17 May Microsoft spin-off Xiaoice launches AI clone program in China and Japan, seeks 300 testers
Xiaoice, an AI chatbot brand formerly operated by Microsoft, announced on Tuesday that it is looking for 300 individuals to agree to be digitally cloned as part of a new AI trial.
The process of creating AI clones, which embed the tester’s own personality, voice, and appearance, needs as little as three minutes of data collection, the company claims. Xiaoice has opened registration on WeChat and said it is looking for influencers, experts, and ordinary people.
Why it matters: Li Di, CEO of Xiaoice and a former Microsoft executive, thinks AI-powered personal avatars can become a major consumer-facing business model for companies.
Details: The program is open for Chinese and Japanese participants, with the first batch of clones set to be operational within a month. The company plans to expand the scale of GPT clones to 100,000 people by the end of the year if the initial 300 AI clones are controllable, according to Caixin.
- Testers who sign up for the clone program are required to provide links to their social media accounts, such as Douyin, Kuaishou, Bilibili, Xiaohongshu, and Weibo.
- The company’s GPT model was developed and completed half a year ago, according to Xiaoice’s announcement, ranking first in terms of downloads among open-source large-scale GPT models in Japan.
- Using AI technology to create digital clones of real people carries ethical and legal implications. As yet undefined is which party will be held accountable should a clone say or engage in inappropriate or illegal activities.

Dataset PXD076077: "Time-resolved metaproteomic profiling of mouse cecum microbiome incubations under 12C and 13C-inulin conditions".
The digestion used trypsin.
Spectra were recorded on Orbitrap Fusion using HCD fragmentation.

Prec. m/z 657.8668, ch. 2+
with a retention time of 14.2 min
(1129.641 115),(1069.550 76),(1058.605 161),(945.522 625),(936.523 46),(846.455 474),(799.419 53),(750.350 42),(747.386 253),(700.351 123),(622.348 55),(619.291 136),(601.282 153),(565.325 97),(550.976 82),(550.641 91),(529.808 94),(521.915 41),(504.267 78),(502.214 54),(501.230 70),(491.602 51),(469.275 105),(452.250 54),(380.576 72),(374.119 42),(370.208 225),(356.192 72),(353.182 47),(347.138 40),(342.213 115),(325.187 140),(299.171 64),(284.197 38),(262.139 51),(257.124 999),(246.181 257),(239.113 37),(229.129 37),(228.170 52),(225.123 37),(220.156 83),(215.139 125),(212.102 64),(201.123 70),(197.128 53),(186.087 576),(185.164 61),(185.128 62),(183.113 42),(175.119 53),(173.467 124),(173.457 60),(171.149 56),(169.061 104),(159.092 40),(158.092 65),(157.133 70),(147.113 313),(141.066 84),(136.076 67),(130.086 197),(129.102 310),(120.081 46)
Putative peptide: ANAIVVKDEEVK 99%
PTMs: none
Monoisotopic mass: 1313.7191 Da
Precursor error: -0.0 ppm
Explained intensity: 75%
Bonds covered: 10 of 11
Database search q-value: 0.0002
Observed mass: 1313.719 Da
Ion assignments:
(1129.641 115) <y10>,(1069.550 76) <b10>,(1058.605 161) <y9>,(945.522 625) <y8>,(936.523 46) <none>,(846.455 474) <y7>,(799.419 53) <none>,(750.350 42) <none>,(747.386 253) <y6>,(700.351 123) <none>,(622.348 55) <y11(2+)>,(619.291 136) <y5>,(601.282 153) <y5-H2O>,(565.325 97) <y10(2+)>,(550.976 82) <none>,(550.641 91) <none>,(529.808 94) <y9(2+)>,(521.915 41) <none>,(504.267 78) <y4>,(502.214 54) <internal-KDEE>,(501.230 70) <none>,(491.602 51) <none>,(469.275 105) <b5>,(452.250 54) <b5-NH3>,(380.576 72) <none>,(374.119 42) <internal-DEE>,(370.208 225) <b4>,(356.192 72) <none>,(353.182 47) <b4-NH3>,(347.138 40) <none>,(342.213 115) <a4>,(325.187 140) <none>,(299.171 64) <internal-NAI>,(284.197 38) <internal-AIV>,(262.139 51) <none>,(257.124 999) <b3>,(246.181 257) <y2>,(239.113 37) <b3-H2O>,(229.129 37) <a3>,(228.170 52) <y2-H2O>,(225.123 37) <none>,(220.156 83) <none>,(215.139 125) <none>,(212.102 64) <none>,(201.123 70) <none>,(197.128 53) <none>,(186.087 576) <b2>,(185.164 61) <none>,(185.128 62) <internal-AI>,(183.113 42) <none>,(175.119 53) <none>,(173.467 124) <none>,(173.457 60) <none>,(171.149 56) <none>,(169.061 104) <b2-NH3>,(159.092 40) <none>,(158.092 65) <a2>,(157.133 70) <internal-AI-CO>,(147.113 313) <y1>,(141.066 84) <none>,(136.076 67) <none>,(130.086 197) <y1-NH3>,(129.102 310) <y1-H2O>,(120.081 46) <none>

Context: AI technology has continued to generate new uses and applications in various sectors. Recently, Snapchat influencer Caryn Marjorie employed the GPT-4 API to develop her own AI clone. For $1 per minute, her fans can interact with the chatbot, Caryn AI, earning the influencer a reported $71,610 in revenue from a week of beta testing.
- In China, users have trained AI on popular Mandarin singer Stefanie Sun’s voice and created AI cover versions of various hit songs, with many going viral on video site Bilibili. Though Sun has not publicly responded to the use of her AI-generated voice in these songs, users have expressed concern about the legality of the practice.
- Microsoft span off its chatbot platform Xiaoice in 2020, having established it in 2014. The self-sustaining startup has since completed three rounds of financing, with the latest round in November securing RMB 1 billion from investors including Sequoia Capital.
Cheyenne Dong is a tech reporter now based in Shanghai. She covers e-commerce and retail, blockchain, and Web3. Connect with her via e-mail: cheyenne.dong[a]technode.com.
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